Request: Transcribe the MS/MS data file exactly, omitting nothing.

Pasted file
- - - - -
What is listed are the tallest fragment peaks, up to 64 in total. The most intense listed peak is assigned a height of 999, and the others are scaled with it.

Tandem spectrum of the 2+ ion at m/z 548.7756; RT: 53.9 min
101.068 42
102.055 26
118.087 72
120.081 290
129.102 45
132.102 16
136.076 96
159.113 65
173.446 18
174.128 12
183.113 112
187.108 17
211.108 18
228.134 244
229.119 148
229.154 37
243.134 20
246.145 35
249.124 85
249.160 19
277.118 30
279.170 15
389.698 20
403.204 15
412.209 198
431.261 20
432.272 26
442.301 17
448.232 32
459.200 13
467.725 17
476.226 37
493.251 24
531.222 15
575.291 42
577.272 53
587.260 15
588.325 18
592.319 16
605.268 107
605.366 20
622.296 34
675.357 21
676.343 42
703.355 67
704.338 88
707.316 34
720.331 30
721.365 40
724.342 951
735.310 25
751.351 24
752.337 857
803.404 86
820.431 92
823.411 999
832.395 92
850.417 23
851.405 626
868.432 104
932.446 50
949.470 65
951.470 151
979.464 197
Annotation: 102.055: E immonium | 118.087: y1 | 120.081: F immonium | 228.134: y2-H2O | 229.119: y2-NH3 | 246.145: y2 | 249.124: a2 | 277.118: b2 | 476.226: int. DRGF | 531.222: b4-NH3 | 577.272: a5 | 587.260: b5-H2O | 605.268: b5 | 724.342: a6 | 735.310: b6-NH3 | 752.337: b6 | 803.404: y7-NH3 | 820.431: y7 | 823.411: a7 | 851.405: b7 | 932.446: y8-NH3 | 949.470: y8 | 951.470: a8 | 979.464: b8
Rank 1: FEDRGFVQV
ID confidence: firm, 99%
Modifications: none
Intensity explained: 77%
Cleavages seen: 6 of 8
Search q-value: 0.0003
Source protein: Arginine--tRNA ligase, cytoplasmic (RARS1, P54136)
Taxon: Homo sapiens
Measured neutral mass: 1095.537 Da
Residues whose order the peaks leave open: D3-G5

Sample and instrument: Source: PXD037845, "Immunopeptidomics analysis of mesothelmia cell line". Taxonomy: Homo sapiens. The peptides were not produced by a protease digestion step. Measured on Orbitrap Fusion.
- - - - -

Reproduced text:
What is listed are the tallest fragment peaks, up to 64 in total. The most intense listed peak is assigned a height of 999, and the others are scaled with it.

Tandem spectrum of the 2+ ion at m/z 548.7756; RT: 53.9 min
101.068 42
102.055 26
118.087 72
120.081 290
129.102 45
132.102 16
136.076 96
159.113 65
173.446 18
174.128 12
183.113 112
187.108 17
211.108 18
228.134 244
229.119 148
229.154 37
243.134 20
246.145 35
249.124 85
249.160 19
277.118 30
279.170 15
389.698 20
403.204 15
412.209 198
431.261 20
432.272 26
442.301 17
448.232 32
459.200 13
467.725 17
476.226 37
493.251 24
531.222 15
575.291 42
577.272 53
587.260 15
588.325 18
592.319 16
605.268 107
605.366 20
622.296 34
675.357 21
676.343 42
703.355 67
704.338 88
707.316 34
720.331 30
721.365 40
724.342 951
735.310 25
751.351 24
752.337 857
803.404 86
820.431 92
823.411 999
832.395 92
850.417 23
851.405 626
868.432 104
932.446 50
949.470 65
951.470 151
979.464 197
Annotation: 102.055: E immonium | 118.087: y1 | 120.081: F immonium | 228.134: y2-H2O | 229.119: y2-NH3 | 246.145: y2 | 249.124: a2 | 277.118: b2 | 476.226: int. DRGF | 531.222: b4-NH3 | 577.272: a5 | 587.260: b5-H2O | 605.268: b5 | 724.342: a6 | 735.310: b6-NH3 | 752.337: b6 | 803.404: y7-NH3 | 820.431: y7 | 823.411: a7 | 851.405: b7 | 932.446: y8-NH3 | 949.470: y8 | 951.470: a8 | 979.464: b8
Rank 1: FEDRGFVQV
ID confidence: firm, 99%
Modifications: none
Intensity explained: 77%
Cleavages seen: 6 of 8
Search q-value: 0.0003
Source protein: Arginine--tRNA ligase, cytoplasmic (RARS1, P54136)
Taxon: Homo sapiens
Measured neutral mass: 1095.537 Da
Residues whose order the peaks leave open: D3-G5

Sample and instrument: Source: PXD037845, "Immunopeptidomics analysis of mesothelmia cell line". Taxonomy: Homo sapiens. The peptides were not produced by a protease digestion step. Measured on Orbitrap Fusion.